1. Tell me what's your average bedtime?
I try to go to bed by eleven. But on performance day I'm lucky if I am in bed by one because by the time you get out, home, shower, have dinner… but at least then we get to sleep in the next day.
2. Tell me what's your favorite non-dance activity or hobby?
I love to cook! My signature dish would be homemade meatballs and I also like to do lemon and oregano chicken. And I always bake cookies and banana bread.
3. Tell me what is your breakfast of choice?
I pretty much have the same thing everyday, I have porridge and a banana, plus I drink an espresso.
4. Tell me what is your favorite book?
Growing up I really loved The Catcher in the Rye but my all-time favorite is Gelsey Kirkland's Dancing on My Grave.
5. Do you know how long do pointe shoes last?
The life of the pointe shoe depends on the dancer's individual feet and what they are dancing at the time the shoe is worn. Most ballerinas go through a pair of pointe shoes in one performance; sometimes more.
6. Tell me what do dancers eat?
Dancers eat just about anything. They do not all survive on carrot sticks and celery. Dancers must eat a good balanced diet that provides plenty of oomph in order to maintain the level of energy needed to exert their bodies during demanding physical rehearsals and performances. And yes, you may occasionally see a dancer in line at Jake's for a double dip chocolate chip cookie dough ice cream cone.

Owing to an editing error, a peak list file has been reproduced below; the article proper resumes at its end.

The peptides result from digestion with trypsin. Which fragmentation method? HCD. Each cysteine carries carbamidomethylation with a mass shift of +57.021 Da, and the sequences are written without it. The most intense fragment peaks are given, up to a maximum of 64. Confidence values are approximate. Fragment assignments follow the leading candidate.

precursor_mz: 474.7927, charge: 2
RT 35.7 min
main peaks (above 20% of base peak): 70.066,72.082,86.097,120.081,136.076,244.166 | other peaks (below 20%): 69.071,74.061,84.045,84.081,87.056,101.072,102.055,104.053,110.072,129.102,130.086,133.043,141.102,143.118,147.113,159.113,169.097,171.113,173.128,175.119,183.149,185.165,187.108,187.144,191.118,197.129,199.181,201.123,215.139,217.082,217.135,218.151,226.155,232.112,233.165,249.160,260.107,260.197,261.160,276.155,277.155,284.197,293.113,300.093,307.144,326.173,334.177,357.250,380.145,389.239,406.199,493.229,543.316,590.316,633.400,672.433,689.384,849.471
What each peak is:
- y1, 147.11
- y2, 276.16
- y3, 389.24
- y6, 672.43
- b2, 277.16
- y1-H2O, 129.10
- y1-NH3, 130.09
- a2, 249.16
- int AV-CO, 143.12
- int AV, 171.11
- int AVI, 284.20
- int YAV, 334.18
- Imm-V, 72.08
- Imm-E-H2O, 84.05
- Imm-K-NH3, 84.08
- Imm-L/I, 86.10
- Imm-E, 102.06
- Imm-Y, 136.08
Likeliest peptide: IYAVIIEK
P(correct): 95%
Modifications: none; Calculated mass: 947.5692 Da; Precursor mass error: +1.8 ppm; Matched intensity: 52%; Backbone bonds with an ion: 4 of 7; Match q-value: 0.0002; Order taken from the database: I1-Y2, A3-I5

7. Tell me what are your biggest vices or indulgences?
Red wine and a hot bath. Together!
8. Explain me what gives you inspiration?
A lot of the music that we dance to gives me inspiration. Classical music in general. Mozart is my absolute favorite.
9. Tell me what do dancers do when they aren't on stage?
A typical day of work for a dancer starts early with an hour and half class to warm up and refine their technique. Class is followed by four to six hours of rehearsals, sometimes followed by an evening performance.
10. Tell me how long is a dancer's career?
A dancer's career can usually last until his/her early to late 30s, sometimes a few years more. The length of a dancer's career is very similar to any other professional athlete, depending on the dancer's individual body and avoidance of injuries. After retiring from the stage, dancers can continue a career as a ballet mistress or master, choreographer, or instructor, or choose a different career altogether. Many dancers today are getting degrees through universities with programs that are tailored around a dancer's vigorous schedule.